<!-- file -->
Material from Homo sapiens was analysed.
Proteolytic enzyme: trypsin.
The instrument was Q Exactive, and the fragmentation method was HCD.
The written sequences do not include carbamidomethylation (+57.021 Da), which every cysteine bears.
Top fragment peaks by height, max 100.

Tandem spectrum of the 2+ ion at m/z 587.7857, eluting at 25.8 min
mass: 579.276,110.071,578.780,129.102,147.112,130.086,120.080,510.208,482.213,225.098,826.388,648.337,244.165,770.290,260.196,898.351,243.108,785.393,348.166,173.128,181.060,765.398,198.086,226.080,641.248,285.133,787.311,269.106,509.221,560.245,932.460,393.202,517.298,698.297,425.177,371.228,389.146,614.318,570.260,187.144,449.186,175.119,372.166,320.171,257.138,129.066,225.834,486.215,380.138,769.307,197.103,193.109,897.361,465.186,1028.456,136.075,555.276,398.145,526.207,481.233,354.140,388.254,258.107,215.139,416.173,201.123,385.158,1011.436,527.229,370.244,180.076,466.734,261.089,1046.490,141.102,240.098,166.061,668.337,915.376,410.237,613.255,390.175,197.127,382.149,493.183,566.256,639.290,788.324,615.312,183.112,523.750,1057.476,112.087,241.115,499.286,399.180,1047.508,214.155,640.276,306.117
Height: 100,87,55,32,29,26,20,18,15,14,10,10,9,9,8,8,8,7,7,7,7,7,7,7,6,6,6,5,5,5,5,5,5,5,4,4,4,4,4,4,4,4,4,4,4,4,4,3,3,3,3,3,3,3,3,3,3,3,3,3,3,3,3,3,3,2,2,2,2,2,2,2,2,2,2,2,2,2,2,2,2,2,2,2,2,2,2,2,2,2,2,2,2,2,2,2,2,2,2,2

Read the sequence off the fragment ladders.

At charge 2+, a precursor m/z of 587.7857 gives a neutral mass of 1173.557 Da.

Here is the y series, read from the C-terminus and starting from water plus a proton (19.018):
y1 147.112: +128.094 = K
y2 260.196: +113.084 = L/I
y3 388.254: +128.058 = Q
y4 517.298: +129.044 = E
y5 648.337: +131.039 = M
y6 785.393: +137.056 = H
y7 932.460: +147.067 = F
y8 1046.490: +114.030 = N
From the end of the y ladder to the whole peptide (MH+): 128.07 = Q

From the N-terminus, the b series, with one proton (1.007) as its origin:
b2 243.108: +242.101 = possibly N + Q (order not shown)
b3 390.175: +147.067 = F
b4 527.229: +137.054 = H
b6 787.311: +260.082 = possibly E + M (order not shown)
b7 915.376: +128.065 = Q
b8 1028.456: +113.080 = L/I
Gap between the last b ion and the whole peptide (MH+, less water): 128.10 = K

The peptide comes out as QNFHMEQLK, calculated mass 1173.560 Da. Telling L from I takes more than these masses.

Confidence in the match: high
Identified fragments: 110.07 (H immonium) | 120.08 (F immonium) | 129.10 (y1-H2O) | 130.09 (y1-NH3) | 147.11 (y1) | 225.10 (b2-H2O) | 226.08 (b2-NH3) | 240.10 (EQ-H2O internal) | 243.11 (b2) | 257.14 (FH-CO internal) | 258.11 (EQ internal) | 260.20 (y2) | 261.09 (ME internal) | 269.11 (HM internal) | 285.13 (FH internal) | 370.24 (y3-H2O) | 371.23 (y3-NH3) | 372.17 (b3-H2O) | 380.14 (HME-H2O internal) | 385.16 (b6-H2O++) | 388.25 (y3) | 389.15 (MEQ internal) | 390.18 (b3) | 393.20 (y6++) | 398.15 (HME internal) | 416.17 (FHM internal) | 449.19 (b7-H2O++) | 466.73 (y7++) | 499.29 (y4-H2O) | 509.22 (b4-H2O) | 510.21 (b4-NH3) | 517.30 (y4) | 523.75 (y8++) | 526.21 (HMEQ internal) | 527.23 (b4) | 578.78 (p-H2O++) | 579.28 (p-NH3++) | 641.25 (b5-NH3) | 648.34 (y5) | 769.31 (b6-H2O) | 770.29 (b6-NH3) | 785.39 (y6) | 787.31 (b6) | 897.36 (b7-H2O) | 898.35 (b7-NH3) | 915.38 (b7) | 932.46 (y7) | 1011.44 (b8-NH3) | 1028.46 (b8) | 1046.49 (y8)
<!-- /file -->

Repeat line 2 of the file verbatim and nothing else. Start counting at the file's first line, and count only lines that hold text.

Proteolytic enzyme: trypsin.